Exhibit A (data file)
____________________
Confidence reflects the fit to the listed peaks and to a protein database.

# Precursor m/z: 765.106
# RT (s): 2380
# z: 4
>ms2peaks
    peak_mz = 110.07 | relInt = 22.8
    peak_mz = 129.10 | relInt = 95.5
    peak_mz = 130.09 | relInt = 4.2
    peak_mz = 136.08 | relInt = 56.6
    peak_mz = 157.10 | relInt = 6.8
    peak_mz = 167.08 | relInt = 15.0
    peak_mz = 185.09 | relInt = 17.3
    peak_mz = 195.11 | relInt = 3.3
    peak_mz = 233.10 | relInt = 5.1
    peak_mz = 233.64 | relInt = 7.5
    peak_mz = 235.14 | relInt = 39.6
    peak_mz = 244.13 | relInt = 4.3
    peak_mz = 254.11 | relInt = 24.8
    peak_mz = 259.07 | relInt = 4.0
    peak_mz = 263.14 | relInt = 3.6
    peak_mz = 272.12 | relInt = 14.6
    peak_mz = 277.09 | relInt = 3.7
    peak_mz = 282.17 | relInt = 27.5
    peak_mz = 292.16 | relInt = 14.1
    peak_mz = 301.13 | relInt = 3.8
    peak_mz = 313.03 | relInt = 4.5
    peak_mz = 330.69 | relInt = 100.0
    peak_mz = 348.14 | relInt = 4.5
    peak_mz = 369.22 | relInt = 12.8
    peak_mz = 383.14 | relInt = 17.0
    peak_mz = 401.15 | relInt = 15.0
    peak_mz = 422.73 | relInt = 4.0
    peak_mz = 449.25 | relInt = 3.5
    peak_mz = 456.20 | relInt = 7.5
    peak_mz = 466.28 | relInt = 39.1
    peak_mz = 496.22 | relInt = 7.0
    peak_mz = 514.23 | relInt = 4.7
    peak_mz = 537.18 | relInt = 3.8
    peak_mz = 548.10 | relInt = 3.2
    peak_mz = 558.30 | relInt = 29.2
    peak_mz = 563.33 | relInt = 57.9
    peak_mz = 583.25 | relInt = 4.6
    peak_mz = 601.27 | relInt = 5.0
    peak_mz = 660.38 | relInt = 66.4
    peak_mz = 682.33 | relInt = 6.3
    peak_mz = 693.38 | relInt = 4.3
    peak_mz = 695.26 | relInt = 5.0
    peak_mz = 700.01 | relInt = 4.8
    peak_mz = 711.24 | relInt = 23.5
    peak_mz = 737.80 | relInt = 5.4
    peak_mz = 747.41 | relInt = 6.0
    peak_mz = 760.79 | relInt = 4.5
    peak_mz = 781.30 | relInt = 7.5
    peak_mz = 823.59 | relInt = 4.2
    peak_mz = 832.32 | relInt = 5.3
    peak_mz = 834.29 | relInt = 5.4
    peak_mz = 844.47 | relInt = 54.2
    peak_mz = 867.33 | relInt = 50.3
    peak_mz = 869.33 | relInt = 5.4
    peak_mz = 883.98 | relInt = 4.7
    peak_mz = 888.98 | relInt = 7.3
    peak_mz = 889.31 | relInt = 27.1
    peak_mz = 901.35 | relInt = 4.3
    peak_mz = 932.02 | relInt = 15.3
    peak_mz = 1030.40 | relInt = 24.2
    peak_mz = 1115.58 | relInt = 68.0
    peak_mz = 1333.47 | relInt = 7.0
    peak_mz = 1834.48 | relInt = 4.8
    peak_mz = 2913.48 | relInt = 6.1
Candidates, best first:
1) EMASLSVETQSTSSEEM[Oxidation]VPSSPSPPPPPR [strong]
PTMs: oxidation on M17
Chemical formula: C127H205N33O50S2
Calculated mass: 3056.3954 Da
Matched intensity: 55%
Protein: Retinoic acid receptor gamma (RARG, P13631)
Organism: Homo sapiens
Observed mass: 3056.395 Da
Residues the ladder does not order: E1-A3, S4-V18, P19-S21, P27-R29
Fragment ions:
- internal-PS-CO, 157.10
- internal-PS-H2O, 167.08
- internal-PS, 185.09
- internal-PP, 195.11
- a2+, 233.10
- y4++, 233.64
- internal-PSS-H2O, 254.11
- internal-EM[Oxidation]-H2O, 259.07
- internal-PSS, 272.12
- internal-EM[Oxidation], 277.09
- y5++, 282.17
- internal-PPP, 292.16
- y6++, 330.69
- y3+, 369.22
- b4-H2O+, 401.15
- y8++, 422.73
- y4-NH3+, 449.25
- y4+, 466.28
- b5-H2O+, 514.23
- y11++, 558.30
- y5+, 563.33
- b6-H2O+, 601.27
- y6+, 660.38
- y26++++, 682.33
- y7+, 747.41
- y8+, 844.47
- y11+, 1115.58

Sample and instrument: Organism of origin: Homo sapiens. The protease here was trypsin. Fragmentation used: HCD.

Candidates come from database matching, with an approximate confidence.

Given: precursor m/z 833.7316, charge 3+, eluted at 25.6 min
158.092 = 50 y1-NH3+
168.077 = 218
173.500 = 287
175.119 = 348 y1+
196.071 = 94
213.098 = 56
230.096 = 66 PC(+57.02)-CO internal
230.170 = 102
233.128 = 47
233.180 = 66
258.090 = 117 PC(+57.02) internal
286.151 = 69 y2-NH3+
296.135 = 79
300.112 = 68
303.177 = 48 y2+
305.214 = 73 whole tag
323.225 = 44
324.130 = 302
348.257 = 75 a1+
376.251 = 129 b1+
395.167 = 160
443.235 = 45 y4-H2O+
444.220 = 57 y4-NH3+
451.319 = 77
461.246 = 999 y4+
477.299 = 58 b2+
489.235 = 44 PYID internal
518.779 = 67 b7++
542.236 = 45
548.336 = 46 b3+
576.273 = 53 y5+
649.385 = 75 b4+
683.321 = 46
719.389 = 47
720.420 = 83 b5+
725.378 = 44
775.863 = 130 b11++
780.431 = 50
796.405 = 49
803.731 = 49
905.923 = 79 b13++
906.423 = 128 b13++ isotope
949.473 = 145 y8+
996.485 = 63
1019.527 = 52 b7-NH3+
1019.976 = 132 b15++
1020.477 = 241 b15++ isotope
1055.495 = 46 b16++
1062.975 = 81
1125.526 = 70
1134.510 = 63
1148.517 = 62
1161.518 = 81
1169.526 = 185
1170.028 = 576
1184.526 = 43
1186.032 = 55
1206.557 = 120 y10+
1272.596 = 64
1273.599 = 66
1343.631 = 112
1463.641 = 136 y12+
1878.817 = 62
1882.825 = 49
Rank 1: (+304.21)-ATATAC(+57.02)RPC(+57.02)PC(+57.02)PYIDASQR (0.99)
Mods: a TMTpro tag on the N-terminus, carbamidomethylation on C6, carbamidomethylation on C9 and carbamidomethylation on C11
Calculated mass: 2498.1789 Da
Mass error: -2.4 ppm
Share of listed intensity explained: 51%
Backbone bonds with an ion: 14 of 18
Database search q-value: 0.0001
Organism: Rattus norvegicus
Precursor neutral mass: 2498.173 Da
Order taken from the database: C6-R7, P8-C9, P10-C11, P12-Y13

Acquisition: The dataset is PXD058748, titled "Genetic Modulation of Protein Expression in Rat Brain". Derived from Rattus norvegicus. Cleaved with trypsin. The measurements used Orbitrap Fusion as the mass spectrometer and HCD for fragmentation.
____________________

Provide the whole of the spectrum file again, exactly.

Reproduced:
Confidence reflects the fit to the listed peaks and to a protein database.

# Precursor m/z: 765.106
# RT (s): 2380
# z: 4
>ms2peaks
    peak_mz = 110.07 | relInt = 22.8
    peak_mz = 129.10 | relInt = 95.5
    peak_mz = 130.09 | relInt = 4.2
    peak_mz = 136.08 | relInt = 56.6
    peak_mz = 157.10 | relInt = 6.8
    peak_mz = 167.08 | relInt = 15.0
    peak_mz = 185.09 | relInt = 17.3
    peak_mz = 195.11 | relInt = 3.3
    peak_mz = 233.10 | relInt = 5.1
    peak_mz = 233.64 | relInt = 7.5
    peak_mz = 235.14 | relInt = 39.6
    peak_mz = 244.13 | relInt = 4.3
    peak_mz = 254.11 | relInt = 24.8
    peak_mz = 259.07 | relInt = 4.0
    peak_mz = 263.14 | relInt = 3.6
    peak_mz = 272.12 | relInt = 14.6
    peak_mz = 277.09 | relInt = 3.7
    peak_mz = 282.17 | relInt = 27.5
    peak_mz = 292.16 | relInt = 14.1
    peak_mz = 301.13 | relInt = 3.8
    peak_mz = 313.03 | relInt = 4.5
    peak_mz = 330.69 | relInt = 100.0
    peak_mz = 348.14 | relInt = 4.5
    peak_mz = 369.22 | relInt = 12.8
    peak_mz = 383.14 | relInt = 17.0
    peak_mz = 401.15 | relInt = 15.0
    peak_mz = 422.73 | relInt = 4.0
    peak_mz = 449.25 | relInt = 3.5
    peak_mz = 456.20 | relInt = 7.5
    peak_mz = 466.28 | relInt = 39.1
    peak_mz = 496.22 | relInt = 7.0
    peak_mz = 514.23 | relInt = 4.7
    peak_mz = 537.18 | relInt = 3.8
    peak_mz = 548.10 | relInt = 3.2
    peak_mz = 558.30 | relInt = 29.2
    peak_mz = 563.33 | relInt = 57.9
    peak_mz = 583.25 | relInt = 4.6
    peak_mz = 601.27 | relInt = 5.0
    peak_mz = 660.38 | relInt = 66.4
    peak_mz = 682.33 | relInt = 6.3
    peak_mz = 693.38 | relInt = 4.3
    peak_mz = 695.26 | relInt = 5.0
    peak_mz = 700.01 | relInt = 4.8
    peak_mz = 711.24 | relInt = 23.5
    peak_mz = 737.80 | relInt = 5.4
    peak_mz = 747.41 | relInt = 6.0
    peak_mz = 760.79 | relInt = 4.5
    peak_mz = 781.30 | relInt = 7.5
    peak_mz = 823.59 | relInt = 4.2
    peak_mz = 832.32 | relInt = 5.3
    peak_mz = 834.29 | relInt = 5.4
    peak_mz = 844.47 | relInt = 54.2
    peak_mz = 867.33 | relInt = 50.3
    peak_mz = 869.33 | relInt = 5.4
    peak_mz = 883.98 | relInt = 4.7
    peak_mz = 888.98 | relInt = 7.3
    peak_mz = 889.31 | relInt = 27.1
    peak_mz = 901.35 | relInt = 4.3
    peak_mz = 932.02 | relInt = 15.3
    peak_mz = 1030.40 | relInt = 24.2
    peak_mz = 1115.58 | relInt = 68.0
    peak_mz = 1333.47 | relInt = 7.0
    peak_mz = 1834.48 | relInt = 4.8
    peak_mz = 2913.48 | relInt = 6.1
Candidates, best first:
1) EMASLSVETQSTSSEEM[Oxidation]VPSSPSPPPPPR [strong]
PTMs: oxidation on M17
Chemical formula: C127H205N33O50S2
Calculated mass: 3056.3954 Da
Matched intensity: 55%
Protein: Retinoic acid receptor gamma (RARG, P13631)
Organism: Homo sapiens
Observed mass: 3056.395 Da
Residues the ladder does not order: E1-A3, S4-V18, P19-S21, P27-R29
Fragment ions:
- internal-PS-CO, 157.10
- internal-PS-H2O, 167.08
- internal-PS, 185.09
- internal-PP, 195.11
- a2+, 233.10
- y4++, 233.64
- internal-PSS-H2O, 254.11
- internal-EM[Oxidation]-H2O, 259.07
- internal-PSS, 272.12
- internal-EM[Oxidation], 277.09
- y5++, 282.17
- internal-PPP, 292.16
- y6++, 330.69
- y3+, 369.22
- b4-H2O+, 401.15
- y8++, 422.73
- y4-NH3+, 449.25
- y4+, 466.28
- b5-H2O+, 514.23
- y11++, 558.30
- y5+, 563.33
- b6-H2O+, 601.27
- y6+, 660.38
- y26++++, 682.33
- y7+, 747.41
- y8+, 844.47
- y11+, 1115.58

Sample and instrument: Organism of origin: Homo sapiens. The protease here was trypsin. Fragmentation used: HCD.

Candidates come from database matching, with an approximate confidence.

Given: precursor m/z 833.7316, charge 3+, eluted at 25.6 min
158.092 = 50 y1-NH3+
168.077 = 218
173.500 = 287
175.119 = 348 y1+
196.071 = 94
213.098 = 56
230.096 = 66 PC(+57.02)-CO internal
230.170 = 102
233.128 = 47
233.180 = 66
258.090 = 117 PC(+57.02) internal
286.151 = 69 y2-NH3+
296.135 = 79
300.112 = 68
303.177 = 48 y2+
305.214 = 73 whole tag
323.225 = 44
324.130 = 302
348.257 = 75 a1+
376.251 = 129 b1+
395.167 = 160
443.235 = 45 y4-H2O+
444.220 = 57 y4-NH3+
451.319 = 77
461.246 = 999 y4+
477.299 = 58 b2+
489.235 = 44 PYID internal
518.779 = 67 b7++
542.236 = 45
548.336 = 46 b3+
576.273 = 53 y5+
649.385 = 75 b4+
683.321 = 46
719.389 = 47
720.420 = 83 b5+
725.378 = 44
775.863 = 130 b11++
780.431 = 50
796.405 = 49
803.731 = 49
905.923 = 79 b13++
906.423 = 128 b13++ isotope
949.473 = 145 y8+
996.485 = 63
1019.527 = 52 b7-NH3+
1019.976 = 132 b15++
1020.477 = 241 b15++ isotope
1055.495 = 46 b16++
1062.975 = 81
1125.526 = 70
1134.510 = 63
1148.517 = 62
1161.518 = 81
1169.526 = 185
1170.028 = 576
1184.526 = 43
1186.032 = 55
1206.557 = 120 y10+
1272.596 = 64
1273.599 = 66
1343.631 = 112
1463.641 = 136 y12+
1878.817 = 62
1882.825 = 49
Rank 1: (+304.21)-ATATAC(+57.02)RPC(+57.02)PC(+57.02)PYIDASQR (0.99)
Mods: a TMTpro tag on the N-terminus, carbamidomethylation on C6, carbamidomethylation on C9 and carbamidomethylation on C11
Calculated mass: 2498.1789 Da
Mass error: -2.4 ppm
Share of listed intensity explained: 51%
Backbone bonds with an ion: 14 of 18
Database search q-value: 0.0001
Organism: Rattus norvegicus
Precursor neutral mass: 2498.173 Da
Order taken from the database: C6-R7, P8-C9, P10-C11, P12-Y13

Acquisition: The dataset is PXD058748, titled "Genetic Modulation of Protein Expression in Rat Brain". Derived from Rattus norvegicus. Cleaved with trypsin. The measurements used Orbitrap Fusion as the mass spectrometer and HCD for fragmentation.